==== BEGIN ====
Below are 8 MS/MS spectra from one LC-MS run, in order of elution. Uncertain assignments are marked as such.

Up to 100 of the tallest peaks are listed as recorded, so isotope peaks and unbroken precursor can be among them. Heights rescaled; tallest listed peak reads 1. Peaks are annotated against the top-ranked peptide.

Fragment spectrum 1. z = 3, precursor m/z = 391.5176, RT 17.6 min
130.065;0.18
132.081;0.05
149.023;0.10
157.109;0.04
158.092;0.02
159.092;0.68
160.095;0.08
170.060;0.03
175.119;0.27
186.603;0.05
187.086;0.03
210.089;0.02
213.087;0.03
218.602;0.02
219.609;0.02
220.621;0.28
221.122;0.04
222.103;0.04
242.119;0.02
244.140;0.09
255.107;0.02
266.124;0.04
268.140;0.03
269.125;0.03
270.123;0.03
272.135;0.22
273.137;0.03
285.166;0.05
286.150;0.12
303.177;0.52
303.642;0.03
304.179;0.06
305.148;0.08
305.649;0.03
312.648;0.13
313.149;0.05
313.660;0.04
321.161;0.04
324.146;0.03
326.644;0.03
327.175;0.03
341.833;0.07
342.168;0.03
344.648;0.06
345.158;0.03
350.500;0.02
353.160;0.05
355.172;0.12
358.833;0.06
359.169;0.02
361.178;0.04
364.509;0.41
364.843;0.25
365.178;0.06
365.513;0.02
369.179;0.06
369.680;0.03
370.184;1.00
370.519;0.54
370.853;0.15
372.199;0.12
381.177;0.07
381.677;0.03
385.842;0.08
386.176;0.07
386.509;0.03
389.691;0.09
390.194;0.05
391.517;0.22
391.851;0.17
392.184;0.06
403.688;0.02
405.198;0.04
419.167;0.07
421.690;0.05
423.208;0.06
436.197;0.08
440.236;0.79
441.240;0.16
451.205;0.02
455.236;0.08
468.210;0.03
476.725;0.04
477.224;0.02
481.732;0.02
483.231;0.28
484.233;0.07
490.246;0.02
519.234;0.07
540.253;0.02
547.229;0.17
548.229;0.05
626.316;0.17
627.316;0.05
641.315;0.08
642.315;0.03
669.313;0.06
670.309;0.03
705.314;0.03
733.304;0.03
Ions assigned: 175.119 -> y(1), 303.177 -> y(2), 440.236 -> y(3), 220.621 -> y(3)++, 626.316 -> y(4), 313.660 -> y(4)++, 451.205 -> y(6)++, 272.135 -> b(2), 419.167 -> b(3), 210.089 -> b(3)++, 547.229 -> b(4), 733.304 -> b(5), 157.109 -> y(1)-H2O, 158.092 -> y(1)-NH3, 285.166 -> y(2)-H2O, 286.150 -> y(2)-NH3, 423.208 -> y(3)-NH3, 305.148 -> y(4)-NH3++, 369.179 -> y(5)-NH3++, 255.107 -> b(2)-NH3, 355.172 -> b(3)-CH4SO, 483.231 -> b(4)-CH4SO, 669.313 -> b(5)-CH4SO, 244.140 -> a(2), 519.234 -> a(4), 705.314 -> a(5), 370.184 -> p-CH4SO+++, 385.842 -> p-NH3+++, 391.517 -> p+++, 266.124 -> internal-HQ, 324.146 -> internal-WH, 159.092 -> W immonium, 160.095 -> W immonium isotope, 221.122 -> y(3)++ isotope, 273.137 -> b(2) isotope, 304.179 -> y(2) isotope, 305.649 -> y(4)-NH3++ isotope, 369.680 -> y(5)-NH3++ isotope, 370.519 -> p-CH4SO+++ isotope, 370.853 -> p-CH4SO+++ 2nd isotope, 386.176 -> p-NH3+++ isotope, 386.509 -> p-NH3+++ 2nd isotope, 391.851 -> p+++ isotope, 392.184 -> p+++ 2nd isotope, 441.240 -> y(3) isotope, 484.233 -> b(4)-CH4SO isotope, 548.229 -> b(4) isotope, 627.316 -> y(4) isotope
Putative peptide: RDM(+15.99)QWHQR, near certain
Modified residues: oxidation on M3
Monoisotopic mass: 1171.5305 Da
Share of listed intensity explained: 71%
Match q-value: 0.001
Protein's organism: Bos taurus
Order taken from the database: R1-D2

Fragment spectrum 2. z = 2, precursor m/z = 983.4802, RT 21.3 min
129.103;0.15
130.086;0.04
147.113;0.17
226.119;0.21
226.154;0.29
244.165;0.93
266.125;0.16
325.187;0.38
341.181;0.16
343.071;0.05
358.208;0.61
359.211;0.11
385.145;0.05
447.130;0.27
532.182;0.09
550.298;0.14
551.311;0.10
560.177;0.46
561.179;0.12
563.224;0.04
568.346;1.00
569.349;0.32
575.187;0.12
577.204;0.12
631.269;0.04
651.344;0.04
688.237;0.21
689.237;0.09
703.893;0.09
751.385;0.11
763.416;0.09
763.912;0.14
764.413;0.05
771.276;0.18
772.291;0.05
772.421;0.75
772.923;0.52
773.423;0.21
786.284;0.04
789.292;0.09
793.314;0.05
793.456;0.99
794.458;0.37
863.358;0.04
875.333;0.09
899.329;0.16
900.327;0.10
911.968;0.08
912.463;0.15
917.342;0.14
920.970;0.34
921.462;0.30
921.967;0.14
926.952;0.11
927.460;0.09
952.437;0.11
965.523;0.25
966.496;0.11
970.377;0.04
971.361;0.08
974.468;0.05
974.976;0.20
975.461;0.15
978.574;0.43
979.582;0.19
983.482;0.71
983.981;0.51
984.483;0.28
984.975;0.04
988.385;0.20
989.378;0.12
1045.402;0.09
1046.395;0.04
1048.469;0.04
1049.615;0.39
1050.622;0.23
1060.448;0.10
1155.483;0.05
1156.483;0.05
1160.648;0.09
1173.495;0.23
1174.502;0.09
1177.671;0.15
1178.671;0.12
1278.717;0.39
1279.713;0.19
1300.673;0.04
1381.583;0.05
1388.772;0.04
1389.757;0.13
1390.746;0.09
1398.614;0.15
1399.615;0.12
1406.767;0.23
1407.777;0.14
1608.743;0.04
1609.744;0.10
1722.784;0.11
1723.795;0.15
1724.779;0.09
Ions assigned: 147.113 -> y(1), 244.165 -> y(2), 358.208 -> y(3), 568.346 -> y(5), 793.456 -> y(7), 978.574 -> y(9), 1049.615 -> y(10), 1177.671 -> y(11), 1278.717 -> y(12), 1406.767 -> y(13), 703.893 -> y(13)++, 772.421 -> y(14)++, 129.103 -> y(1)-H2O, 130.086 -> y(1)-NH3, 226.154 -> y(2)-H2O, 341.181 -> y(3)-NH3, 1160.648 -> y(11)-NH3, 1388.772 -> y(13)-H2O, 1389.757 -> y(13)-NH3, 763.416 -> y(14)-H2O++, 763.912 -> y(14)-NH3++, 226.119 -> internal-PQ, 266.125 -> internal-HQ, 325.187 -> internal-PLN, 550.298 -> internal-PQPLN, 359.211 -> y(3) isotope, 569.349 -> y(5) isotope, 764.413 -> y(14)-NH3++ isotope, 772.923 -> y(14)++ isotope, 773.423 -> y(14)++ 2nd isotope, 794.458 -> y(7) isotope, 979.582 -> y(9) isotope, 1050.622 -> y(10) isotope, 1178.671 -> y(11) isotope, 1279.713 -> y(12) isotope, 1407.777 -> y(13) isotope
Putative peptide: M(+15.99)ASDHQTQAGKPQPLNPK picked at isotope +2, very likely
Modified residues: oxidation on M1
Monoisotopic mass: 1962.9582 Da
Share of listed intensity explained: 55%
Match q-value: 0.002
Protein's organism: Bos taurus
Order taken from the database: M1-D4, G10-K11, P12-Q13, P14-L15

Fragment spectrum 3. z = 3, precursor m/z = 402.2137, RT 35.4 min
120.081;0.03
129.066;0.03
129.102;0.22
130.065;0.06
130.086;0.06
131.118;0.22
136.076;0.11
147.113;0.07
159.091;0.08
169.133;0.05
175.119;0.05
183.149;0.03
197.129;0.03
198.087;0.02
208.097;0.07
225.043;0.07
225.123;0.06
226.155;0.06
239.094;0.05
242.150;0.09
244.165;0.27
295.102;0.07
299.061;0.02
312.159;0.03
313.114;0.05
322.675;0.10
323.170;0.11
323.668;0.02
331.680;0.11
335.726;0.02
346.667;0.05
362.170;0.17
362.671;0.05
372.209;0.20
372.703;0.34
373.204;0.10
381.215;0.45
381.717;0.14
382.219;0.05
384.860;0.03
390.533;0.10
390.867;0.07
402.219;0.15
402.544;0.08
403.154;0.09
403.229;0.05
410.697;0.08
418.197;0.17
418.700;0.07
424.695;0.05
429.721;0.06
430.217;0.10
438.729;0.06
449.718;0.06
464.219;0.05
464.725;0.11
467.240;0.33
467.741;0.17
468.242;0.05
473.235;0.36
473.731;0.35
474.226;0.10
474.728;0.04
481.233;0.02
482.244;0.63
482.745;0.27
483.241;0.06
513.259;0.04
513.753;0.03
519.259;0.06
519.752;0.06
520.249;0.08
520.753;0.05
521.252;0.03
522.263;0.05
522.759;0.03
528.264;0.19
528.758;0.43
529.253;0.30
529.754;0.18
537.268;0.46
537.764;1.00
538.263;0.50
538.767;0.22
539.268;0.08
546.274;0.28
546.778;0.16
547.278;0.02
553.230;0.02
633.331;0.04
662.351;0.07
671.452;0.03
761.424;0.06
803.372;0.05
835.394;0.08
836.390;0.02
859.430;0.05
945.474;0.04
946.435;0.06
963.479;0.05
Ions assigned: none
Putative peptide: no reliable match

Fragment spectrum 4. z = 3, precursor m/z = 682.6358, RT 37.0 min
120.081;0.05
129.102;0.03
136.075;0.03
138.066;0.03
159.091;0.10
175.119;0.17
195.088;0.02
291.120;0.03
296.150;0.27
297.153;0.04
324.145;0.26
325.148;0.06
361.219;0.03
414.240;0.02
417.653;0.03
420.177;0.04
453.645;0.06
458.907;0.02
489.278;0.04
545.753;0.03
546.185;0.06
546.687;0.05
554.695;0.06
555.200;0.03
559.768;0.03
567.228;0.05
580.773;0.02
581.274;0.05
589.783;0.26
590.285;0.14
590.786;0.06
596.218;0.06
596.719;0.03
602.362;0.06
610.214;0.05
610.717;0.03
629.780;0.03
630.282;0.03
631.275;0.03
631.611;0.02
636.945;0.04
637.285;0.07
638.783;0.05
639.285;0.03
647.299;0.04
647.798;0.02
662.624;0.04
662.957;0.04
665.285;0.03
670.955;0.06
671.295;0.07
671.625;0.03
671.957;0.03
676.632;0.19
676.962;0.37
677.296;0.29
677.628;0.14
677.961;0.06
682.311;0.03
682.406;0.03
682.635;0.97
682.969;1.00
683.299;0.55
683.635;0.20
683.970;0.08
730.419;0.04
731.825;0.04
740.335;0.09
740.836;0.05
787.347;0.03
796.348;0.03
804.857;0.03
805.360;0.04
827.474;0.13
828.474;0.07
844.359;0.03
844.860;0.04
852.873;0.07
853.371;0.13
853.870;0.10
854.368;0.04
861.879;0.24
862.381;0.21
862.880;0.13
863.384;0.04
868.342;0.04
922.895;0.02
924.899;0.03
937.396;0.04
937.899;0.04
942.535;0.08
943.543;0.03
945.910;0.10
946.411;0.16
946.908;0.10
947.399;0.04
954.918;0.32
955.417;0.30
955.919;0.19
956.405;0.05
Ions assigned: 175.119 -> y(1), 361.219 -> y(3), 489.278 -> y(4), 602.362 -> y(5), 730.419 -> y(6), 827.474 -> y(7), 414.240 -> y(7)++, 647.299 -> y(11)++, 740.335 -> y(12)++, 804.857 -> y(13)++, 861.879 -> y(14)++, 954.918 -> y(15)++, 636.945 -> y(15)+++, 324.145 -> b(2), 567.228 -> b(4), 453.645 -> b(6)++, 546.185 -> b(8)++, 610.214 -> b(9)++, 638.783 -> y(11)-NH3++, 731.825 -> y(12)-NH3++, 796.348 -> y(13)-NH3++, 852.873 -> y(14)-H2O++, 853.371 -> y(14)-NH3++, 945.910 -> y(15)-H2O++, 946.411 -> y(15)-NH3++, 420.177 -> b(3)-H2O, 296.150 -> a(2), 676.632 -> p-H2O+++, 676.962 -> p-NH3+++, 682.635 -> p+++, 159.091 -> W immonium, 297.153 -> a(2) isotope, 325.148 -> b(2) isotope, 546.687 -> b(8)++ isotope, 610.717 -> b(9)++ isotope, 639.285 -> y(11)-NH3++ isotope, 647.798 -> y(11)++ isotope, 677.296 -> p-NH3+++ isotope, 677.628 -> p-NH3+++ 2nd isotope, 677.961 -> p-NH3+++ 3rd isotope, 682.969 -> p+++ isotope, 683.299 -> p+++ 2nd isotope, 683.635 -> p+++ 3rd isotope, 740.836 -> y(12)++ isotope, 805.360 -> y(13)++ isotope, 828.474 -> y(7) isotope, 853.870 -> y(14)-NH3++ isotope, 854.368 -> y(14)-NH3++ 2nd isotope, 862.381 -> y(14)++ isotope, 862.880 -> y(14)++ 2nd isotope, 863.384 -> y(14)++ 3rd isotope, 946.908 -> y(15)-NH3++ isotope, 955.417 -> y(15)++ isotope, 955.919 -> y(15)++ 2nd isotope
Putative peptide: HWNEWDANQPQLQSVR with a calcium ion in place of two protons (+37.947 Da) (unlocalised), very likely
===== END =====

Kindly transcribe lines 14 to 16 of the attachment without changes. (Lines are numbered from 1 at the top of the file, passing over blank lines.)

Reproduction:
187.086;0.03
210.089;0.02
213.087;0.03